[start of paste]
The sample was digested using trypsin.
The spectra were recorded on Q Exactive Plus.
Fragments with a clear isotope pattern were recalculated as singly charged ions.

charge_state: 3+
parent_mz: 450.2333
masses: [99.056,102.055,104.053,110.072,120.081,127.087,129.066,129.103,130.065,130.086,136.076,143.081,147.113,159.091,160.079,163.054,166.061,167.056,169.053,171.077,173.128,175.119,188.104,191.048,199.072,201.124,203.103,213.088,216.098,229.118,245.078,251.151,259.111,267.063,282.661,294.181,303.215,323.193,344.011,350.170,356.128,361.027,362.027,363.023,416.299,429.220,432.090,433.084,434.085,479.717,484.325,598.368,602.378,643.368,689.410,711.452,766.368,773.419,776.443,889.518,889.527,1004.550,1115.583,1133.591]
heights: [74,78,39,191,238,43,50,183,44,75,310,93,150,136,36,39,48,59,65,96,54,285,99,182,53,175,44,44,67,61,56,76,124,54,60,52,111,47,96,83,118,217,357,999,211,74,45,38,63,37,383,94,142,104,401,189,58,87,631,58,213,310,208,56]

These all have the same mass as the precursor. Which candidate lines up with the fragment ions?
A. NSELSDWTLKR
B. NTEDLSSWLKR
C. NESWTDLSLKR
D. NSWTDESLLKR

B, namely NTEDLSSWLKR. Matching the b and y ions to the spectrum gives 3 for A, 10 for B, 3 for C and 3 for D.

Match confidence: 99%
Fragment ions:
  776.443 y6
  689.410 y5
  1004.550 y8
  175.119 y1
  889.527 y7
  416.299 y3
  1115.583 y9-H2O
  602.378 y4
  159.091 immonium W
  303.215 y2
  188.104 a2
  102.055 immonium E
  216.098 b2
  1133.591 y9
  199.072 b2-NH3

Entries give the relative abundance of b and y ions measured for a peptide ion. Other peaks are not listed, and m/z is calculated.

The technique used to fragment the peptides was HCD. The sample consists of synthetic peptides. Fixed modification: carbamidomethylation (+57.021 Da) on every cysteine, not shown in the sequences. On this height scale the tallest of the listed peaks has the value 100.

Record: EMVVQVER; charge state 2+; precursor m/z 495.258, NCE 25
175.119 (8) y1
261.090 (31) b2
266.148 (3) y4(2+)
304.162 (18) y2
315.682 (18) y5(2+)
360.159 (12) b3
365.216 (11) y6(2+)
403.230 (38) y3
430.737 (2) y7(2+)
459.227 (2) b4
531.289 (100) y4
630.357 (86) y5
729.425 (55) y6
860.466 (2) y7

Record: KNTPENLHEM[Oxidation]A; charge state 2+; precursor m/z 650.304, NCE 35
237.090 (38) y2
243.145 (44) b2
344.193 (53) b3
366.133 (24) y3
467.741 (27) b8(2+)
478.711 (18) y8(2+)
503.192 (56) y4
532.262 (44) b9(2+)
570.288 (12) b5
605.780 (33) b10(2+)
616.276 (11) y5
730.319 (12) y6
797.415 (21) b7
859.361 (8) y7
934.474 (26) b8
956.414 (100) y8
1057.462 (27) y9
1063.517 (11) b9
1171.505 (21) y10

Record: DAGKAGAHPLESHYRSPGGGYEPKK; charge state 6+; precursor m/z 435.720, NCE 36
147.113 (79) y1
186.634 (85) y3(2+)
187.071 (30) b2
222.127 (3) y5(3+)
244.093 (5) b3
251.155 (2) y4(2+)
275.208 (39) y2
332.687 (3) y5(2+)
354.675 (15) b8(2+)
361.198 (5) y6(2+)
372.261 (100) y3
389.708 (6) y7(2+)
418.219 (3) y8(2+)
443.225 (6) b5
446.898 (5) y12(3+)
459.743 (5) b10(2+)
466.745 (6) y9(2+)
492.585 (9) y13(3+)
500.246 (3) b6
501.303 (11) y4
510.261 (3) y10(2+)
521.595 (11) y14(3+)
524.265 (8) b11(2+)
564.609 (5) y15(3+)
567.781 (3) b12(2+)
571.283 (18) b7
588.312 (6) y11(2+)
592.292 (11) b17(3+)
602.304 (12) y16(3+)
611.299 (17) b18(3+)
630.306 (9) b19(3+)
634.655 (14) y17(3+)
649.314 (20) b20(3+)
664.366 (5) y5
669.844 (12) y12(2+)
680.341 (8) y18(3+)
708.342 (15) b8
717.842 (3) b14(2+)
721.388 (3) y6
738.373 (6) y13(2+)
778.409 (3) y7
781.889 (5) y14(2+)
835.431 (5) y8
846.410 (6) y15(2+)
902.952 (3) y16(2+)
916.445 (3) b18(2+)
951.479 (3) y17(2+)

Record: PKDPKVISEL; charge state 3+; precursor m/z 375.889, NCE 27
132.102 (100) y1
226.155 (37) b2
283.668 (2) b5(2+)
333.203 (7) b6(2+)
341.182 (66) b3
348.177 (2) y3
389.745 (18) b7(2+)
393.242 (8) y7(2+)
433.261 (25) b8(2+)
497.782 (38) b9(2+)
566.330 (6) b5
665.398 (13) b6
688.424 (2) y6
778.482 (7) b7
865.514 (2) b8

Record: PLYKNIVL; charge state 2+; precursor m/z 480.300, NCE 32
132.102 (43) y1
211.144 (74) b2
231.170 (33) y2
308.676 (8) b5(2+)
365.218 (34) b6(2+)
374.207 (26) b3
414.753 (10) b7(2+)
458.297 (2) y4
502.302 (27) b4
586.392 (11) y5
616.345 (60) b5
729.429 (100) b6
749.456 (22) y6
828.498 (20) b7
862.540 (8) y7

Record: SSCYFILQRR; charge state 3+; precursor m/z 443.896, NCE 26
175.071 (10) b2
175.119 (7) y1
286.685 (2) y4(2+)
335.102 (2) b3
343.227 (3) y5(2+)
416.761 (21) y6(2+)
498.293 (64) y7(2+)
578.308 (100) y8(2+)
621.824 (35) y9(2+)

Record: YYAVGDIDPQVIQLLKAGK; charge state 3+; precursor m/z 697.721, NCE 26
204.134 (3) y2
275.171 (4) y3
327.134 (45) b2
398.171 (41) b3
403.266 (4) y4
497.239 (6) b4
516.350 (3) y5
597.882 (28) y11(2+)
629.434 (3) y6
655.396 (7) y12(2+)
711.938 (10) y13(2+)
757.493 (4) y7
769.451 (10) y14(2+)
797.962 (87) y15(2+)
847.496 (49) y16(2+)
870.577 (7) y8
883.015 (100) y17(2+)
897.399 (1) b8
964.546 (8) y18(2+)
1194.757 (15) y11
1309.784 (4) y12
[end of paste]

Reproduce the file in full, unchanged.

The sample was digested using trypsin.
The spectra were recorded on Q Exactive Plus.
Fragments with a clear isotope pattern were recalculated as singly charged ions.

charge_state: 3+
parent_mz: 450.2333
masses: [99.056,102.055,104.053,110.072,120.081,127.087,129.066,129.103,130.065,130.086,136.076,143.081,147.113,159.091,160.079,163.054,166.061,167.056,169.053,171.077,173.128,175.119,188.104,191.048,199.072,201.124,203.103,213.088,216.098,229.118,245.078,251.151,259.111,267.063,282.661,294.181,303.215,323.193,344.011,350.170,356.128,361.027,362.027,363.023,416.299,429.220,432.090,433.084,434.085,479.717,484.325,598.368,602.378,643.368,689.410,711.452,766.368,773.419,776.443,889.518,889.527,1004.550,1115.583,1133.591]
heights: [74,78,39,191,238,43,50,183,44,75,310,93,150,136,36,39,48,59,65,96,54,285,99,182,53,175,44,44,67,61,56,76,124,54,60,52,111,47,96,83,118,217,357,999,211,74,45,38,63,37,383,94,142,104,401,189,58,87,631,58,213,310,208,56]

These all have the same mass as the precursor. Which candidate lines up with the fragment ions?
A. NSELSDWTLKR
B. NTEDLSSWLKR
C. NESWTDLSLKR
D. NSWTDESLLKR

B, namely NTEDLSSWLKR. Matching the b and y ions to the spectrum gives 3 for A, 10 for B, 3 for C and 3 for D.

Match confidence: 99%
Fragment ions:
  776.443 y6
  689.410 y5
  1004.550 y8
  175.119 y1
  889.527 y7
  416.299 y3
  1115.583 y9-H2O
  602.378 y4
  159.091 immonium W
  303.215 y2
  188.104 a2
  102.055 immonium E
  216.098 b2
  1133.591 y9
  199.072 b2-NH3

Entries give the relative abundance of b and y ions measured for a peptide ion. Other peaks are not listed, and m/z is calculated.

The technique used to fragment the peptides was HCD. The sample consists of synthetic peptides. Fixed modification: carbamidomethylation (+57.021 Da) on every cysteine, not shown in the sequences. On this height scale the tallest of the listed peaks has the value 100.

Record: EMVVQVER; charge state 2+; precursor m/z 495.258, NCE 25
175.119 (8) y1
261.090 (31) b2
266.148 (3) y4(2+)
304.162 (18) y2
315.682 (18) y5(2+)
360.159 (12) b3
365.216 (11) y6(2+)
403.230 (38) y3
430.737 (2) y7(2+)
459.227 (2) b4
531.289 (100) y4
630.357 (86) y5
729.425 (55) y6
860.466 (2) y7

Record: KNTPENLHEM[Oxidation]A; charge state 2+; precursor m/z 650.304, NCE 35
237.090 (38) y2
243.145 (44) b2
344.193 (53) b3
366.133 (24) y3
467.741 (27) b8(2+)
478.711 (18) y8(2+)
503.192 (56) y4
532.262 (44) b9(2+)
570.288 (12) b5
605.780 (33) b10(2+)
616.276 (11) y5
730.319 (12) y6
797.415 (21) b7
859.361 (8) y7
934.474 (26) b8
956.414 (100) y8
1057.462 (27) y9
1063.517 (11) b9
1171.505 (21) y10

Record: DAGKAGAHPLESHYRSPGGGYEPKK; charge state 6+; precursor m/z 435.720, NCE 36
147.113 (79) y1
186.634 (85) y3(2+)
187.071 (30) b2
222.127 (3) y5(3+)
244.093 (5) b3
251.155 (2) y4(2+)
275.208 (39) y2
332.687 (3) y5(2+)
354.675 (15) b8(2+)
361.198 (5) y6(2+)
372.261 (100) y3
389.708 (6) y7(2+)
418.219 (3) y8(2+)
443.225 (6) b5
446.898 (5) y12(3+)
459.743 (5) b10(2+)
466.745 (6) y9(2+)
492.585 (9) y13(3+)
500.246 (3) b6
501.303 (11) y4
510.261 (3) y10(2+)
521.595 (11) y14(3+)
524.265 (8) b11(2+)
564.609 (5) y15(3+)
567.781 (3) b12(2+)
571.283 (18) b7
588.312 (6) y11(2+)
592.292 (11) b17(3+)
602.304 (12) y16(3+)
611.299 (17) b18(3+)
630.306 (9) b19(3+)
634.655 (14) y17(3+)
649.314 (20) b20(3+)
664.366 (5) y5
669.844 (12) y12(2+)
680.341 (8) y18(3+)
708.342 (15) b8
717.842 (3) b14(2+)
721.388 (3) y6
738.373 (6) y13(2+)
778.409 (3) y7
781.889 (5) y14(2+)
835.431 (5) y8
846.410 (6) y15(2+)
902.952 (3) y16(2+)
916.445 (3) b18(2+)
951.479 (3) y17(2+)

Record: PKDPKVISEL; charge state 3+; precursor m/z 375.889, NCE 27
132.102 (100) y1
226.155 (37) b2
283.668 (2) b5(2+)
333.203 (7) b6(2+)
341.182 (66) b3
348.177 (2) y3
389.745 (18) b7(2+)
393.242 (8) y7(2+)
433.261 (25) b8(2+)
497.782 (38) b9(2+)
566.330 (6) b5
665.398 (13) b6
688.424 (2) y6
778.482 (7) b7
865.514 (2) b8

Record: PLYKNIVL; charge state 2+; precursor m/z 480.300, NCE 32
132.102 (43) y1
211.144 (74) b2
231.170 (33) y2
308.676 (8) b5(2+)
365.218 (34) b6(2+)
374.207 (26) b3
414.753 (10) b7(2+)
458.297 (2) y4
502.302 (27) b4
586.392 (11) y5
616.345 (60) b5
729.429 (100) b6
749.456 (22) y6
828.498 (20) b7
862.540 (8) y7

Record: SSCYFILQRR; charge state 3+; precursor m/z 443.896, NCE 26
175.071 (10) b2
175.119 (7) y1
286.685 (2) y4(2+)
335.102 (2) b3
343.227 (3) y5(2+)
416.761 (21) y6(2+)
498.293 (64) y7(2+)
578.308 (100) y8(2+)
621.824 (35) y9(2+)

Record: YYAVGDIDPQVIQLLKAGK; charge state 3+; precursor m/z 697.721, NCE 26
204.134 (3) y2
275.171 (4) y3
327.134 (45) b2
398.171 (41) b3
403.266 (4) y4
497.239 (6) b4
516.350 (3) y5
597.882 (28) y11(2+)
629.434 (3) y6
655.396 (7) y12(2+)
711.938 (10) y13(2+)
757.493 (4) y7
769.451 (10) y14(2+)
797.962 (87) y15(2+)
847.496 (49) y16(2+)
870.577 (7) y8
883.015 (100) y17(2+)
897.399 (1) b8
964.546 (8) y18(2+)
1194.757 (15) y11
1309.784 (4) y12